FEATURES Interstate Love Songs with Emma Ruth Rundle & Jaye Jayle By J. Bennett · February 27, 2017

When Emma Ruth Rundle unveiled her gorgeous, critically-acclaimed album Marked For Death last year, the Portland, Oregon-based singer-songwriter ended up with some extra songs that wouldn’t physically fit on the vinyl. As luck would have it, the same thing happened to Evan Patterson while he was finishing up his solo project Jaye Jayle’s full-length debut, House Cricks and Other Excuses To Get Out, in his hometown of Louisville, Kentucky. Rundle and Patterson had first met on tour in late 2009 when Rundle’s then-band, Red Sparowes, spent a week touring with Russian Circles and Patterson’s other band, Young Widows. Nearly eight years later, the two highly prolific musicians decided to combine Rundle’s atmospheric heartbreak with Jaye Jayle’s dark Americana for the split release The Time Between Us. By merging material that they couldn’t squeeze onto their respective full-lengths, Rundle and Patterson created a fictional interstate love story that stands as its own conceptual work. We recently spoke with both artists about the origin of the record and their upcoming European tour.

What initially drew each of you to the other’s music?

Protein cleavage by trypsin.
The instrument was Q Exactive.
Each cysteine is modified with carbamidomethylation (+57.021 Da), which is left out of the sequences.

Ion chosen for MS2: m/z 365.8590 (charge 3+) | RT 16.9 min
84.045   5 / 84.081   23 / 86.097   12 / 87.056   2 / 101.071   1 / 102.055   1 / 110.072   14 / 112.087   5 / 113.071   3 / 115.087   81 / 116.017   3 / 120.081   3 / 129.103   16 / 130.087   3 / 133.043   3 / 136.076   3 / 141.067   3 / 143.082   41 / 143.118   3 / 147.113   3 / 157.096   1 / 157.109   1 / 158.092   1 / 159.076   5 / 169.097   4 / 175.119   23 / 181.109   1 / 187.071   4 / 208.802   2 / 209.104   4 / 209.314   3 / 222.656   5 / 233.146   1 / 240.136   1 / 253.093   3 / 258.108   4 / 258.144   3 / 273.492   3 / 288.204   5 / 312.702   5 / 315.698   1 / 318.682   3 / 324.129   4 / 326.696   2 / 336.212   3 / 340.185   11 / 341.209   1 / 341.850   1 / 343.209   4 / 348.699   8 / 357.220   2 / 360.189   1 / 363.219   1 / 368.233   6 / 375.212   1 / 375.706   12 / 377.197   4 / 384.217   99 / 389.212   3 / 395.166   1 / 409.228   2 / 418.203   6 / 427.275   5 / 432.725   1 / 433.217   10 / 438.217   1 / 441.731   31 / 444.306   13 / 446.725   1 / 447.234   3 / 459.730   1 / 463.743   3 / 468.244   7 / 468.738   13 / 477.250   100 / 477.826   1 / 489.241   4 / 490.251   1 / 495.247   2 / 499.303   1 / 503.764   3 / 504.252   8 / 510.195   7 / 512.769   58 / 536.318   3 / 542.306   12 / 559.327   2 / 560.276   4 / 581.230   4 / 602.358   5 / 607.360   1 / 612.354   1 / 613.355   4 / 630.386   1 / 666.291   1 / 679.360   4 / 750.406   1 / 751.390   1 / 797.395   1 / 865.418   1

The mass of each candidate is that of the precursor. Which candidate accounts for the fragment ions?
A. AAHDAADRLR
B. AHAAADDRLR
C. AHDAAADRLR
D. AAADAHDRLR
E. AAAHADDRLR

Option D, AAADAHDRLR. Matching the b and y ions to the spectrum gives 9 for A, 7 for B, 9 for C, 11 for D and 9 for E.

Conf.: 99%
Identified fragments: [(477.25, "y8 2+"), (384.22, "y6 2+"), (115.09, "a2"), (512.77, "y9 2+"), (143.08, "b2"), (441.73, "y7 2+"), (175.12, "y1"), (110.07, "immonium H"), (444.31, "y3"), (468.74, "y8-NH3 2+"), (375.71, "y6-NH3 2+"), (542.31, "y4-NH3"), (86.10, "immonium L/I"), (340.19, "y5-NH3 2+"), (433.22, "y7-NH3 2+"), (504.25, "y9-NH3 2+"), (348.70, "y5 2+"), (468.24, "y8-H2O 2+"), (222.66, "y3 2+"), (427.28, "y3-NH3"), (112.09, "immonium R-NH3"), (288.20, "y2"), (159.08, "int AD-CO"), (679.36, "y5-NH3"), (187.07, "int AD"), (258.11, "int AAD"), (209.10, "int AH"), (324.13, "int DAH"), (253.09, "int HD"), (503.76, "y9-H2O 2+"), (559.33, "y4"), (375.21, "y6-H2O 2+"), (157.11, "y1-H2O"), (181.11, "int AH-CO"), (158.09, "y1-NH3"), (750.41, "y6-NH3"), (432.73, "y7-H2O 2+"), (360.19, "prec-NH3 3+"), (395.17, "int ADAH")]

Rundle: Well, it’s hard to separate my opinion or feeling about Jaye Jayle from my opinion or feeling about Evan. I have a long history of really appreciating him as a guitarist. He has this style that he carries into all of his projects—and I think Jaye Jayle showcases this the most—which is the sensual, rootsy quality of his playing. It’s just this essence—Evan’s essence! [Laughs] And you should definitely use that.

Patterson: My favorite thing about Emma’s music is that it’s highly emotionally charged. It’s music that’s extremely personal and relatable. That’s something I’ve always been inspired by with songwriters. If you hear a song that you’re attached to, most of the time it’s about personal experiences that you can relate to, and I feel that way with her songs very much. It holds up to the test of time, and that’s inspiring.

Who hatched the idea for this split?

Rundle: Probably Cathy [Pellow] at Sargent House, but I’m not sure. I had these songs that I recorded in the Marked For Death session that couldn’t fit on the record and didn’t make sense to be part of that release. Which is fine, because the song “The Distance” made sense living in its own world. The plan was to do a seven-inch, but then Evan reached out last year when he was on tour with Jaye Jayle and asked if I would want to hop onstage and play a song with them. I wasn’t able to, but we started talking about doing stuff.

Patterson: It was Cathy. The original idea for these Jaye Jayle songs, which were recorded during the House Cricks sessions… there’s this pedal company called Old Blood Noise Endeavors; they do these limited cassette runs. They sent me some of their pedals, which were wild, so I was like, ‘What if I run these songs entirely through these pedals and did a cassette?’ Then I asked Cathy if she wanted to do a 7-inch single of the cassette, and she said, ‘Why don’t you just do a split with Emma?”’

What’s the story behind the title, The Time Between Us